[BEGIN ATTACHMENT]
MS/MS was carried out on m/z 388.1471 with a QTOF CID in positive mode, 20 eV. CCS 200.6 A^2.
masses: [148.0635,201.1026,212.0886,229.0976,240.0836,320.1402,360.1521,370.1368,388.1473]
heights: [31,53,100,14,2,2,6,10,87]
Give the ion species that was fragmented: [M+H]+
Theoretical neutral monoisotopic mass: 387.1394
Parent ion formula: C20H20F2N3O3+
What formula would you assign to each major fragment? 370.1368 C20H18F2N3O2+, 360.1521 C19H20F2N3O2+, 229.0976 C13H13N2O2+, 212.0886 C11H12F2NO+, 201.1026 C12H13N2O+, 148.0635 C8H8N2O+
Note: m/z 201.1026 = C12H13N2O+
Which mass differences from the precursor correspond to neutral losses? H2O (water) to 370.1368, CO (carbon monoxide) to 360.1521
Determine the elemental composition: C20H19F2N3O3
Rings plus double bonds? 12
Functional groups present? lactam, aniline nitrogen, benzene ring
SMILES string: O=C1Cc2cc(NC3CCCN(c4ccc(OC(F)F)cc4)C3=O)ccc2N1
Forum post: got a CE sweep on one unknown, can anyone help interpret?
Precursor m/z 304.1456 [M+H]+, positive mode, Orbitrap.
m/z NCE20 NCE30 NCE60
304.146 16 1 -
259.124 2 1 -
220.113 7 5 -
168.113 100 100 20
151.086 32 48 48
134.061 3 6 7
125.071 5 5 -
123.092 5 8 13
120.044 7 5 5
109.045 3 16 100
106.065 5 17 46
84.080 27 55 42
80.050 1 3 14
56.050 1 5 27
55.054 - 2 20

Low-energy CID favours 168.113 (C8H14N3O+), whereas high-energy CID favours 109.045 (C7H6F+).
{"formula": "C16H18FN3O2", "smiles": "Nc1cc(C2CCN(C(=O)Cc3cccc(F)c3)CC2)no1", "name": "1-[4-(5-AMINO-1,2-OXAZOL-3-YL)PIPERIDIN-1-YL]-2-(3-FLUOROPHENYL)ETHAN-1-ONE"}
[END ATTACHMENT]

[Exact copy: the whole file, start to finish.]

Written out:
MS/MS was carried out on m/z 388.1471 with a QTOF CID in positive mode, 20 eV. CCS 200.6 A^2.
masses: [148.0635,201.1026,212.0886,229.0976,240.0836,320.1402,360.1521,370.1368,388.1473]
heights: [31,53,100,14,2,2,6,10,87]
Give the ion species that was fragmented: [M+H]+
Theoretical neutral monoisotopic mass: 387.1394
Parent ion formula: C20H20F2N3O3+
What formula would you assign to each major fragment? 370.1368 C20H18F2N3O2+, 360.1521 C19H20F2N3O2+, 229.0976 C13H13N2O2+, 212.0886 C11H12F2NO+, 201.1026 C12H13N2O+, 148.0635 C8H8N2O+
Note: m/z 201.1026 = C12H13N2O+
Which mass differences from the precursor correspond to neutral losses? H2O (water) to 370.1368, CO (carbon monoxide) to 360.1521
Determine the elemental composition: C20H19F2N3O3
Rings plus double bonds? 12
Functional groups present? lactam, aniline nitrogen, benzene ring
SMILES string: O=C1Cc2cc(NC3CCCN(c4ccc(OC(F)F)cc4)C3=O)ccc2N1
Forum post: got a CE sweep on one unknown, can anyone help interpret?
Precursor m/z 304.1456 [M+H]+, positive mode, Orbitrap.
m/z NCE20 NCE30 NCE60
304.146 16 1 -
259.124 2 1 -
220.113 7 5 -
168.113 100 100 20
151.086 32 48 48
134.061 3 6 7
125.071 5 5 -
123.092 5 8 13
120.044 7 5 5
109.045 3 16 100
106.065 5 17 46
84.080 27 55 42
80.050 1 3 14
56.050 1 5 27
55.054 - 2 20

Low-energy CID favours 168.113 (C8H14N3O+), whereas high-energy CID favours 109.045 (C7H6F+).
{"formula": "C16H18FN3O2", "smiles": "Nc1cc(C2CCN(C(=O)Cc3cccc(F)c3)CC2)no1", "name": "1-[4-(5-AMINO-1,2-OXAZOL-3-YL)PIPERIDIN-1-YL]-2-(3-FLUOROPHENYL)ETHAN-1-ONE"}